I believe that's the Wedge Tailed Eagle that feeds on roadkill then gets hit by trucks. It's less to do with stupidity, and more to do with being a large raptor with a full stomach and not being able to move fast enough.

Galahs really aren't very big, and not particularly carniverous. Although they are just about stupid enough to sit in the middle of the road and get run over.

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Stop

This Drone

If it's really as hard to see/hear as they suggest, they will probably be banned or restricted as stealthy surveillance equipment. If it's covert capabilities were exaggerated and it's actually fairly visible then we're back to the farmers shotgunning them down.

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Anonymous Coward

Re: This Drone

I can't imagine that a farmer shooting down an aircraft (which is filming him) and is presumably legal and operating under the local air flight regulator's Ts & Cs would be a particularly good idea.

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Anonymous Coward

Re: This Drone

This will be tech warfare all over again. The drone films downwards, so another drone flying higher dropping a few chains in the propellors will not be an easy one to prove...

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Re: This Drone

I think the legality of civilian aerial surveillance has yet to be tested, and I'm just guessing but I doubt it would stop a number of farmers anyway.

Being observed on private land by specialist equipment will piss them off whether it is declared lawful or not. Unless the drone has multiple cameras it can't see everywhere - the smart farmers will just down it from behind.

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Boffin

Re: AC Re: This Drone

"I can't imagine that a farmer shooting down an aircraft (which is filming him)....." Not meant many Aussies? I can easily see some irate Oz farmer blasting it with his shotgun and then blithely claiming in court "Honest, yer Honour, I thought it was a crow, and it wasn't until after I'd shot the blasted thing down I realised it was a kid's toy." And as to it filming him, it will be the old view-through-a-straw problem.

IMHO, I think the ALA mutters are just announcing this for the publicity and to annoy farmers, they still have to drive out to the farms to get within range and it will be pretty easy for farmers to do them for trespass when they do enter the farm property.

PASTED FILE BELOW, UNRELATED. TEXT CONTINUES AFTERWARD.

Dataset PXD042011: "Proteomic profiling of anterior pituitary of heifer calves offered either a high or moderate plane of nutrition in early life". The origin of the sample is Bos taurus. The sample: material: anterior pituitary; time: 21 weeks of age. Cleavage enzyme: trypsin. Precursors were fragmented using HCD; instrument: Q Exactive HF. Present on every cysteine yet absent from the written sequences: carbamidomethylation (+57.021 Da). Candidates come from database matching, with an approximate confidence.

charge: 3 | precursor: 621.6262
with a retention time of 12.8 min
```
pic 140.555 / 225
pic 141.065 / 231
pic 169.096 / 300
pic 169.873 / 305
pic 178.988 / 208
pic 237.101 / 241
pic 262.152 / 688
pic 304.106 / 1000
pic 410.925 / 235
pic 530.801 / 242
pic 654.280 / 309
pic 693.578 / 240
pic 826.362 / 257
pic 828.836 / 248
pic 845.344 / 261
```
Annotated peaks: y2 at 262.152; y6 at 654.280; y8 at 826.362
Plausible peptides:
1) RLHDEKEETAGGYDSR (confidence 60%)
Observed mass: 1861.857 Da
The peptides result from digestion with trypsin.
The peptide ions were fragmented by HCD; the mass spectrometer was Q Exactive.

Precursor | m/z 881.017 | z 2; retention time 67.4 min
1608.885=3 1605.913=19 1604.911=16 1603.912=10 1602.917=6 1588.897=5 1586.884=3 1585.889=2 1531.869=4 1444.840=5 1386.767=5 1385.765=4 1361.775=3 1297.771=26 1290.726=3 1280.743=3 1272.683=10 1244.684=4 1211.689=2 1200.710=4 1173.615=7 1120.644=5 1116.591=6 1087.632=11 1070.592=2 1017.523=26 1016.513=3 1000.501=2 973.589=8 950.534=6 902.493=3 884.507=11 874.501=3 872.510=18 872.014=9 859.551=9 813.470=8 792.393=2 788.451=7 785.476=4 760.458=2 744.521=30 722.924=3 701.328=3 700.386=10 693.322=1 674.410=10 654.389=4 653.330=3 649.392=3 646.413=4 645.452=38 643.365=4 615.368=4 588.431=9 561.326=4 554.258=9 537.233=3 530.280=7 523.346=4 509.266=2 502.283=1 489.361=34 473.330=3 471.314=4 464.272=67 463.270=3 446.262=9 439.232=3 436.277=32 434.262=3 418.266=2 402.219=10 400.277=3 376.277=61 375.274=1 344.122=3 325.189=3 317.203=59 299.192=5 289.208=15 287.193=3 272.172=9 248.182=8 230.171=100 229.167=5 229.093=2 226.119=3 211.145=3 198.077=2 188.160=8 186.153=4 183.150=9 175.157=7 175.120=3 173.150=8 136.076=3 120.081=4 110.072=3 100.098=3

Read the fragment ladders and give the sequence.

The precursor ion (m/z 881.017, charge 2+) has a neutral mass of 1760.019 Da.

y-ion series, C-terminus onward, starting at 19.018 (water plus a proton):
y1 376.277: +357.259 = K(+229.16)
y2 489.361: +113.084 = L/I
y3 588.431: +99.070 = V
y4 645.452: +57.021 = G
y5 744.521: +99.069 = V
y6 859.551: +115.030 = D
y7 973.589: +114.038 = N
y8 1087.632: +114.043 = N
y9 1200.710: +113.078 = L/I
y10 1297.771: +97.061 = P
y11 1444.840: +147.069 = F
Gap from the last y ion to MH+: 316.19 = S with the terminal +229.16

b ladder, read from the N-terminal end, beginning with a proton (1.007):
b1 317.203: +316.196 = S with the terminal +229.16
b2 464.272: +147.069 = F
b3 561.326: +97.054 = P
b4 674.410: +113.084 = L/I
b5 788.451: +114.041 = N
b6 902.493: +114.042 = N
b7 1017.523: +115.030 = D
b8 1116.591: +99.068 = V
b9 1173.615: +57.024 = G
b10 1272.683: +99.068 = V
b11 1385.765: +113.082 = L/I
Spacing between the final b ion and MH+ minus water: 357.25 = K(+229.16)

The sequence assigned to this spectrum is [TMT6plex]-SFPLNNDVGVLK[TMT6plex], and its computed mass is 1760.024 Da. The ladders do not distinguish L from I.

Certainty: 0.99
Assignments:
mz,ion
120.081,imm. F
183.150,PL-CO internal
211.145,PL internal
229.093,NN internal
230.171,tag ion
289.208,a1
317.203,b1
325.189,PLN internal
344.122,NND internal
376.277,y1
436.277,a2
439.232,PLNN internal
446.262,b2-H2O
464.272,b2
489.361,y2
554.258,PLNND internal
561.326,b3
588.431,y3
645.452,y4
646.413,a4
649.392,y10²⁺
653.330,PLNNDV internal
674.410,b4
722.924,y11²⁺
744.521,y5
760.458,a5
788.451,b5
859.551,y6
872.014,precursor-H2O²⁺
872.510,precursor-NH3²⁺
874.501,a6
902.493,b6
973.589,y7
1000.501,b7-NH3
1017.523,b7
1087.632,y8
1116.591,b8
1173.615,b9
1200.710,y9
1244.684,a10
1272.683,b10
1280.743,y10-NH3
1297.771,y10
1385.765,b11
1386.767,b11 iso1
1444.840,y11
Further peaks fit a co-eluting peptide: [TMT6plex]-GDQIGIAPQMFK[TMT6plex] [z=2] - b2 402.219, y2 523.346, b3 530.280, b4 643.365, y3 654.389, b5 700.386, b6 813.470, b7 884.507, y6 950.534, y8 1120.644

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Coat

Re: This Drone

In other news, sales of high-powered green laser pointers are soaring in Australian cattle territories. Cattlemen claim that they're a necessary tool to deter clouds of hard-to-see blowflies, by burning out their optical sensors...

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Anonymous Coward

Re: This Drone

Legal or not, I'd imagine that it'd be hard to accept the aerial photography done by Google, MS, Apple, all other agencies who do it and then object to the aerial photography which shows you committing crime.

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Linux

Re: This Drone

Why shouldn't the farmer shoot at trespasser? It doesn't matter if the perpetrator is on the ground, in the skies, or in some sort of tunneling machine.

This sort of "you peasants have no rights" attitude might be fine for the old world.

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WTF?

Re: This Drone

UAV's are governed by some strict rules, CASR 101.F.1 applies as this is not a sporting use of a UAV.

They are likely to breach CASR 101.250 if they fly it above 400ft AGL, and CASR 101.245 if they close to within 30 meters of a person not directly involved in the operation of the UAV. If the Fyling Inspector deems the conduct to be hazardous under CASR 101.055 then they can kiss good bye to twice the cost of their UAV at least. Also possibly run agains 101.280 all of which strict liability applies to the offender.

The UAV in question would be defined as a Small UAV for the purposes of the regulations.

Well if I was a farmer, shooting crows would be a new occupation, pity if the UAV got hit along the way.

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Thumb Up

Re: This Drone

Mechanical failure would be interesting however. They'd have to trespass if the drone went down or the farmer has a shiny new toy.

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Joke

Re: This Drone

"shooting crows would be a new occupation"

Nope. Merely a new technology adaptation of an old one - stoning the crows :-)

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FAIL

"he expects will see weapons remain holstered"

Maybe the hand guns will be as they would be pants for shooting drone. A nice semi auto 12 bore with 1 in the breech and 8 in the extended magazine would be just ripper taking little drones out. Very little property damage to.

Mines the one with the no 6 birdshot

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Re: "he expects will see weapons remain holstered"